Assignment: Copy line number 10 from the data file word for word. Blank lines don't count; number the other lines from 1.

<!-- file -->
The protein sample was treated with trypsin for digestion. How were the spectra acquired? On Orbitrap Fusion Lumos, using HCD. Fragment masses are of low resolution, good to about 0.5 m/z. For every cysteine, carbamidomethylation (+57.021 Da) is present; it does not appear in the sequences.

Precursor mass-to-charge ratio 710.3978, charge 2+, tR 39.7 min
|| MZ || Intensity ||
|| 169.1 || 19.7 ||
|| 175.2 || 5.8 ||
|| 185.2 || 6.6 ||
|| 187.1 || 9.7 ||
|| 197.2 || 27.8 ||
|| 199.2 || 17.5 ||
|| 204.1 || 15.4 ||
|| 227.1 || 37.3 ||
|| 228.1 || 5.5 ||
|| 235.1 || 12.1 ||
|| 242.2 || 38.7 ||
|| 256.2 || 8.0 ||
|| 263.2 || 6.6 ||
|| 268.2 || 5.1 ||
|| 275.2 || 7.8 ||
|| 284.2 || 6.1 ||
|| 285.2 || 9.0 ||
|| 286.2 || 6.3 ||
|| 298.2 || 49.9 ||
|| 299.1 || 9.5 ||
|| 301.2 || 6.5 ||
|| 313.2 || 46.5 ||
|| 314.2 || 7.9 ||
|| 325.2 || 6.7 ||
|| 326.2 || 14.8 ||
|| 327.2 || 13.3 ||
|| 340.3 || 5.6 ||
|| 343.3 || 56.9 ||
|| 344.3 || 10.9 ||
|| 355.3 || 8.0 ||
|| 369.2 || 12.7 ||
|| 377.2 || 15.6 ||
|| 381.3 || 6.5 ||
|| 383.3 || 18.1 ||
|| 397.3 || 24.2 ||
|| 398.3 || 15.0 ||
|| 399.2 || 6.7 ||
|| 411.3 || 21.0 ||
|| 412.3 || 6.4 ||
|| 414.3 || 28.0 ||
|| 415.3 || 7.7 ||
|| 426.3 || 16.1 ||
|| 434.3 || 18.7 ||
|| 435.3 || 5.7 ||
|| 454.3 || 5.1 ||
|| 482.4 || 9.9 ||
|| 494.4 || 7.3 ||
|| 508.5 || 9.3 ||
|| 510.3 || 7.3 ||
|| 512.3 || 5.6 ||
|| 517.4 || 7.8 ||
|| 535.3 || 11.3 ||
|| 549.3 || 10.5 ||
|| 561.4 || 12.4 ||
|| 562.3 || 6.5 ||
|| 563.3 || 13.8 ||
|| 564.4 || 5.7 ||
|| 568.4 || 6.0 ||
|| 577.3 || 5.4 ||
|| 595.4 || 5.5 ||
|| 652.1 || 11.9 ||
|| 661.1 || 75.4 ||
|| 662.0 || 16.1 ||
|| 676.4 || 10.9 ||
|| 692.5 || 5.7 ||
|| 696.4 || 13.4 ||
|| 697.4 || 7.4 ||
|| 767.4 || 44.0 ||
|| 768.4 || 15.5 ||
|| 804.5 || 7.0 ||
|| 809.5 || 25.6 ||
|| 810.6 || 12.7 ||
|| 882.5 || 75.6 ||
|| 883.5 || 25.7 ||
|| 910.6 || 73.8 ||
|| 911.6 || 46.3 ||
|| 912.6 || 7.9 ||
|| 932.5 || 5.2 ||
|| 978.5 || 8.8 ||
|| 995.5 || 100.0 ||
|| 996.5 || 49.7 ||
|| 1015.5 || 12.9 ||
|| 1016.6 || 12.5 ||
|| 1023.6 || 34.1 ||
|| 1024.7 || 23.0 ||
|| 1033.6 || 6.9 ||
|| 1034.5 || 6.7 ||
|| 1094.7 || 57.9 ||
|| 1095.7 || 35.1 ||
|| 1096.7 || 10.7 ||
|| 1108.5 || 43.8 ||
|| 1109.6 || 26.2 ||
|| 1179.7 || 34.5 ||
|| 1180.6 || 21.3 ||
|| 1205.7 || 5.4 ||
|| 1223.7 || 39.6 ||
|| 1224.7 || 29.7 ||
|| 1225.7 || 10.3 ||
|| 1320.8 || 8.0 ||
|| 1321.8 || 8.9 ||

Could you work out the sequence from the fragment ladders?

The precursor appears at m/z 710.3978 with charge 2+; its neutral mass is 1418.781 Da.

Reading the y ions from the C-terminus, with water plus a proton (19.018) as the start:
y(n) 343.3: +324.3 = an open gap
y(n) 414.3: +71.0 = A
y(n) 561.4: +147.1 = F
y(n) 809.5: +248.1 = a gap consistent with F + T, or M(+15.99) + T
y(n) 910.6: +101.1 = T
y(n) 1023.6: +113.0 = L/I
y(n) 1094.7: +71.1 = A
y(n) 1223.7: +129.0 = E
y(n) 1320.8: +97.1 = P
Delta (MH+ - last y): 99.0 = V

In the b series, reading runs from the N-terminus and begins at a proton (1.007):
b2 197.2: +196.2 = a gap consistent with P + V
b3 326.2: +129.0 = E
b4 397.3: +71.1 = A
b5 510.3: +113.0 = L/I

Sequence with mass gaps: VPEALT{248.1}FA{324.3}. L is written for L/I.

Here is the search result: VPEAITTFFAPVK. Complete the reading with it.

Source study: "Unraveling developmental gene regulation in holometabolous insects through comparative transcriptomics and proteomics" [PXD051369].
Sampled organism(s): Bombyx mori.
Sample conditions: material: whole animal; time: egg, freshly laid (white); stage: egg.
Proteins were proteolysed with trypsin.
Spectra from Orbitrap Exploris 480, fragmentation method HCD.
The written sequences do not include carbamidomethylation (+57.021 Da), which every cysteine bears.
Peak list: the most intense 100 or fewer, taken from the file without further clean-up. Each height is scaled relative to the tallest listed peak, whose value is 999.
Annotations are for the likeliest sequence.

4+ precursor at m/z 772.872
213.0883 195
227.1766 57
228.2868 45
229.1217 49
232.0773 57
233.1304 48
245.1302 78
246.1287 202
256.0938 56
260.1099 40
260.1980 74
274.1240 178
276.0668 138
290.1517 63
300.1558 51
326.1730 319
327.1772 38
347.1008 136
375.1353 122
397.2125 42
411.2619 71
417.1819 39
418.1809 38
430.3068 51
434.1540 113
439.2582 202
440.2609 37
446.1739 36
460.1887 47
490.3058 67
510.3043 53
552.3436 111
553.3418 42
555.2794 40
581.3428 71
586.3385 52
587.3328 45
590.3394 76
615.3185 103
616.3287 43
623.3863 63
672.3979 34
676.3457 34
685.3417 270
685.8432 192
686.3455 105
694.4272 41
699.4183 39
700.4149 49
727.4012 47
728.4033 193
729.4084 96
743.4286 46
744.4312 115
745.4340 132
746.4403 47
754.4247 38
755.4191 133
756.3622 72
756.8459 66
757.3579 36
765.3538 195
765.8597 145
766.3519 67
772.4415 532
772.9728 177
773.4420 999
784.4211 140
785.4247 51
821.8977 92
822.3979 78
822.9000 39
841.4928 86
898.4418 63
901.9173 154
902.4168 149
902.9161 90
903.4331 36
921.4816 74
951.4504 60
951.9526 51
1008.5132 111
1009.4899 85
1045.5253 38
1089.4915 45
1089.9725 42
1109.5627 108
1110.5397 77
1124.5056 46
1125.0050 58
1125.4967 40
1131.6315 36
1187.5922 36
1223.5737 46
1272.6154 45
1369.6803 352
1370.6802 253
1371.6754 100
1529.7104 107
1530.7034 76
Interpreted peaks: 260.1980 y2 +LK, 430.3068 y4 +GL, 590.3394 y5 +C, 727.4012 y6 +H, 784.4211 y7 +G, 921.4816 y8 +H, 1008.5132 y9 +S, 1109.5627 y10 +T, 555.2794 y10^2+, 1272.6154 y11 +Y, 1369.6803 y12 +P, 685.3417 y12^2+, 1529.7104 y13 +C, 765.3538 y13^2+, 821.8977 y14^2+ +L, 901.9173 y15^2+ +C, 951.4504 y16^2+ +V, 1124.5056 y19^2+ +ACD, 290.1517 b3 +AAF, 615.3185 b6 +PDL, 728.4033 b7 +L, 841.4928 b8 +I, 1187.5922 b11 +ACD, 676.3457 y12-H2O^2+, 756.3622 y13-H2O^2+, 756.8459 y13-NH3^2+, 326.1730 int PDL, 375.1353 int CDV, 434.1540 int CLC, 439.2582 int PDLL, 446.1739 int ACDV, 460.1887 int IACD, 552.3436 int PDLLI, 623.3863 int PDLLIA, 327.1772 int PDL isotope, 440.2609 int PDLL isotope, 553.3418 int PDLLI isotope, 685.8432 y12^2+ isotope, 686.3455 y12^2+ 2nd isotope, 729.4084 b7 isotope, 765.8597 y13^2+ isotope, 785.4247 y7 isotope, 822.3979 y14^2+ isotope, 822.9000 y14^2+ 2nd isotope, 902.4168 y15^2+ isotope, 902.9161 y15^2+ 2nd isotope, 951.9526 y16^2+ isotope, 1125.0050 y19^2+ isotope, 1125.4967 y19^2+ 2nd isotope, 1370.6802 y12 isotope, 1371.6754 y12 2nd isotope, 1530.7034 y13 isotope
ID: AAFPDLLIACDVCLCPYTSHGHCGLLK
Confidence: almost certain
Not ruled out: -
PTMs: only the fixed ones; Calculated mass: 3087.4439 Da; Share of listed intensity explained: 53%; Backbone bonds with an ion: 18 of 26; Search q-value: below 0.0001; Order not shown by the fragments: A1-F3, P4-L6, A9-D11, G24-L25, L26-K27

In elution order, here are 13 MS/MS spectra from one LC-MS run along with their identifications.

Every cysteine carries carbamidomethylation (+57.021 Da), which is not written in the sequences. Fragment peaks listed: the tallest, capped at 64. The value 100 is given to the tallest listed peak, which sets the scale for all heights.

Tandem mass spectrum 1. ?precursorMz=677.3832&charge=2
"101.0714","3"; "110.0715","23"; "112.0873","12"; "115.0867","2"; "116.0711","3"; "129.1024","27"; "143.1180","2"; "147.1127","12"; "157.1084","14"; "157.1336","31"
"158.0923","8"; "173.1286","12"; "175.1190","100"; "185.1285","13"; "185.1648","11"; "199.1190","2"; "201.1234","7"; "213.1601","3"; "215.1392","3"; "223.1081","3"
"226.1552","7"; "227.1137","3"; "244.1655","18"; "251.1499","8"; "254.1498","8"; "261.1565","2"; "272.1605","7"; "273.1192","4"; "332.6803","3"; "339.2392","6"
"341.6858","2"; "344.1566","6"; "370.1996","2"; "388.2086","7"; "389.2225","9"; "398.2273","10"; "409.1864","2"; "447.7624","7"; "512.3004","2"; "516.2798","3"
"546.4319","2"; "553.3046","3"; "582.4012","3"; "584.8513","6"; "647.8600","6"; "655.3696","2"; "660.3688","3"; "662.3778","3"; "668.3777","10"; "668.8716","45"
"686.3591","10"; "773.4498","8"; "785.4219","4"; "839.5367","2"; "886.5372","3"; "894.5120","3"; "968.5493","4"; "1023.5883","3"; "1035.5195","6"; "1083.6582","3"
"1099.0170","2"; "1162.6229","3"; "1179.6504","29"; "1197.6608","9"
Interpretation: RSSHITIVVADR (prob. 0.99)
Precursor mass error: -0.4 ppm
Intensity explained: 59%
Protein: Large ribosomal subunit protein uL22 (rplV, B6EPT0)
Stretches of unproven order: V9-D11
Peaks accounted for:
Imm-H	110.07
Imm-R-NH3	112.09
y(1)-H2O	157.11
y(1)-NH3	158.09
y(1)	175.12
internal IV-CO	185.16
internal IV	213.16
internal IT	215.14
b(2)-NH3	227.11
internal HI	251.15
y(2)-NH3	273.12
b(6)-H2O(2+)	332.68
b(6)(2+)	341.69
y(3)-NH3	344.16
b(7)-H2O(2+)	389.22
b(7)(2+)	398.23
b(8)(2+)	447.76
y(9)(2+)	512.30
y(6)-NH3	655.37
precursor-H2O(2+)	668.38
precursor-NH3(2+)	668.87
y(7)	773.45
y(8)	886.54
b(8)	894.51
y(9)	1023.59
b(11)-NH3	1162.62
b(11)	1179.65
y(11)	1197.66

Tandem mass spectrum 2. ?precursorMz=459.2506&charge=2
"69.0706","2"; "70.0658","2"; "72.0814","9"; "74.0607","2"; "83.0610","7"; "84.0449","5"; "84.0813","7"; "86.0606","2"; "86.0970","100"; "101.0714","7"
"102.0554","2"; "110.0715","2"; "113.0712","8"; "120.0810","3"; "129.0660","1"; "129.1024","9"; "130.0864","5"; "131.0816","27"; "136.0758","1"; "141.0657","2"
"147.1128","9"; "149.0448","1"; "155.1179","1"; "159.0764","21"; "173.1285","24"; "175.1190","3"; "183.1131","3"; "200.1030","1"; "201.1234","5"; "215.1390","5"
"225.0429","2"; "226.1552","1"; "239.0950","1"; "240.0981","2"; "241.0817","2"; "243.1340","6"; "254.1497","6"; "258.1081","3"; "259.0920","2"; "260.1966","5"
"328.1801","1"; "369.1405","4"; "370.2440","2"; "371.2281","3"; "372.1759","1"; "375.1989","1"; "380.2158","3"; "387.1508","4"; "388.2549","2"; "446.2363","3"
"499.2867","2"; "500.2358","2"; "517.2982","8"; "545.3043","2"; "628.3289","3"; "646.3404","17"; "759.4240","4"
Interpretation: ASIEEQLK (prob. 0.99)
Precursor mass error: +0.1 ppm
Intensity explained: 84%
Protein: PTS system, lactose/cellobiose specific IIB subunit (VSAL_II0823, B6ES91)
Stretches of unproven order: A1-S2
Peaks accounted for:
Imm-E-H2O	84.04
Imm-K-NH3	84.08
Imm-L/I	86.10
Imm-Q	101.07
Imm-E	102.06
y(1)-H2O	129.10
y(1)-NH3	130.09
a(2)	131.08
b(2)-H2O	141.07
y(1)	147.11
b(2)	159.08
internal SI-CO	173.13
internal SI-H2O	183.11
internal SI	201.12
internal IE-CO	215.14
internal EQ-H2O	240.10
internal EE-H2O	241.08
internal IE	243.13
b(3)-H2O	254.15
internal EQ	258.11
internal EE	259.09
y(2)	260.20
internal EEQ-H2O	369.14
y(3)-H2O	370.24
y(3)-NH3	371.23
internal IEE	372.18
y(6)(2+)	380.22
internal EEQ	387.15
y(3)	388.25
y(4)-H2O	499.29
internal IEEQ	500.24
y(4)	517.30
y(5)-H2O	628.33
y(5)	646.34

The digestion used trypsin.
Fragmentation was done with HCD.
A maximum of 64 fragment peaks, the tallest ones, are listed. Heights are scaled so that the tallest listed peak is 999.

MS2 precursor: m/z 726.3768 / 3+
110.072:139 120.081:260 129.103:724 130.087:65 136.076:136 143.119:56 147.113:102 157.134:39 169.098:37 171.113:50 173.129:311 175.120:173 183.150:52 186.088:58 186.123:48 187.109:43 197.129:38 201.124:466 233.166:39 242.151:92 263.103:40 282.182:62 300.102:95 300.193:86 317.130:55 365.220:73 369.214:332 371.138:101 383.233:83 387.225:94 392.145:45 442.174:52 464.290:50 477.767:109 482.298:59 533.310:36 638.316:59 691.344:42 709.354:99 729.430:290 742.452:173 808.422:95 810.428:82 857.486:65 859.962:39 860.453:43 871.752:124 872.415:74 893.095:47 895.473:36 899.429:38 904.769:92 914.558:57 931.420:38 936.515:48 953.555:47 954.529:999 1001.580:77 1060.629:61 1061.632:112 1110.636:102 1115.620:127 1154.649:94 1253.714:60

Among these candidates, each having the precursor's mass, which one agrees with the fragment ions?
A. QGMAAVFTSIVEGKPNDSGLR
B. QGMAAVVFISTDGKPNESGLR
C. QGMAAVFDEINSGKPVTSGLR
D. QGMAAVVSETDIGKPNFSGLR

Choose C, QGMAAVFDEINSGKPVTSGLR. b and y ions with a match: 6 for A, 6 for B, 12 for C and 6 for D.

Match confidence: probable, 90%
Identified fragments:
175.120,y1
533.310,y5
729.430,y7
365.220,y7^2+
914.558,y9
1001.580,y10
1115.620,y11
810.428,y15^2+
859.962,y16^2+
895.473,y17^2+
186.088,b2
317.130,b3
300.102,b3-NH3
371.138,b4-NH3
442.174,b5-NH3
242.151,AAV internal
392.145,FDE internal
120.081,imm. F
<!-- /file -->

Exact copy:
|| 204.1 || 15.4 ||